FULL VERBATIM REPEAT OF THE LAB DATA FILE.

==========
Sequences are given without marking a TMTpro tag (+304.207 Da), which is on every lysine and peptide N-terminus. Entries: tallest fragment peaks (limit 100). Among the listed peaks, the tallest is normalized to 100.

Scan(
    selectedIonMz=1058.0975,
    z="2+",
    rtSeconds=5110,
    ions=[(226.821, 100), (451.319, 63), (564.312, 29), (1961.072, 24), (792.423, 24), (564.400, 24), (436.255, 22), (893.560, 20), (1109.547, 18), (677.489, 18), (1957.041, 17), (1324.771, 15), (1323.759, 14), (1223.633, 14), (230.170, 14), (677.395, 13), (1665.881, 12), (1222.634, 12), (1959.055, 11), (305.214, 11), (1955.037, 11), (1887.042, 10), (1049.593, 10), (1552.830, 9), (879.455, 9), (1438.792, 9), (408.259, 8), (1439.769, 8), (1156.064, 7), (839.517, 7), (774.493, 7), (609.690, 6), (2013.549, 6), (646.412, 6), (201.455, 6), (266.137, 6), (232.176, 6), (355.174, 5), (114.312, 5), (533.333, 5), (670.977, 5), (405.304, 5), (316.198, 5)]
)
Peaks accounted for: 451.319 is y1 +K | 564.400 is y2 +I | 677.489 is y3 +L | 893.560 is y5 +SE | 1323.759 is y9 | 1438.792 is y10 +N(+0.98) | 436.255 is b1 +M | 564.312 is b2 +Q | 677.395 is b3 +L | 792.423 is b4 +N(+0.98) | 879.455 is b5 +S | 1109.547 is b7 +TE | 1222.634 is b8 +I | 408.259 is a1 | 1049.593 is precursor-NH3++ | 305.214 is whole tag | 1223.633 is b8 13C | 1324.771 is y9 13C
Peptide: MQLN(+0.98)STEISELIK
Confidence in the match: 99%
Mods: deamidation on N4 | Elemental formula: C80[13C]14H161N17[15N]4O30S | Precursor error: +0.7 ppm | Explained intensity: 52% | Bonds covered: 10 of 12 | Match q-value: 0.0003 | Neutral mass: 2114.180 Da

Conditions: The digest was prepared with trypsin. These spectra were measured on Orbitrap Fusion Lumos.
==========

Sequences are given without marking a TMTpro tag (+304.207 Da), which is on every lysine and peptide N-terminus. Entries: tallest fragment peaks (limit 100). Among the listed peaks, the tallest is normalized to 100.

Scan(
    selectedIonMz=1058.0975,
    z="2+",
    rtSeconds=5110,
    ions=[(226.821, 100), (451.319, 63), (564.312, 29), (1961.072, 24), (792.423, 24), (564.400, 24), (436.255, 22), (893.560, 20), (1109.547, 18), (677.489, 18), (1957.041, 17), (1324.771, 15), (1323.759, 14), (1223.633, 14), (230.170, 14), (677.395, 13), (1665.881, 12), (1222.634, 12), (1959.055, 11), (305.214, 11), (1955.037, 11), (1887.042, 10), (1049.593, 10), (1552.830, 9), (879.455, 9), (1438.792, 9), (408.259, 8), (1439.769, 8), (1156.064, 7), (839.517, 7), (774.493, 7), (609.690, 6), (2013.549, 6), (646.412, 6), (201.455, 6), (266.137, 6), (232.176, 6), (355.174, 5), (114.312, 5), (533.333, 5), (670.977, 5), (405.304, 5), (316.198, 5)]
)
Peaks accounted for: 451.319 is y1 +K | 564.400 is y2 +I | 677.489 is y3 +L | 893.560 is y5 +SE | 1323.759 is y9 | 1438.792 is y10 +N(+0.98) | 436.255 is b1 +M | 564.312 is b2 +Q | 677.395 is b3 +L | 792.423 is b4 +N(+0.98) | 879.455 is b5 +S | 1109.547 is b7 +TE | 1222.634 is b8 +I | 408.259 is a1 | 1049.593 is precursor-NH3++ | 305.214 is whole tag | 1223.633 is b8 13C | 1324.771 is y9 13C
Peptide: MQLN(+0.98)STEISELIK
Confidence in the match: 99%
Mods: deamidation on N4 | Elemental formula: C80[13C]14H161N17[15N]4O30S | Precursor error: +0.7 ppm | Explained intensity: 52% | Bonds covered: 10 of 12 | Match q-value: 0.0003 | Neutral mass: 2114.180 Da

Conditions: The digest was prepared with trypsin. These spectra were measured on Orbitrap Fusion Lumos.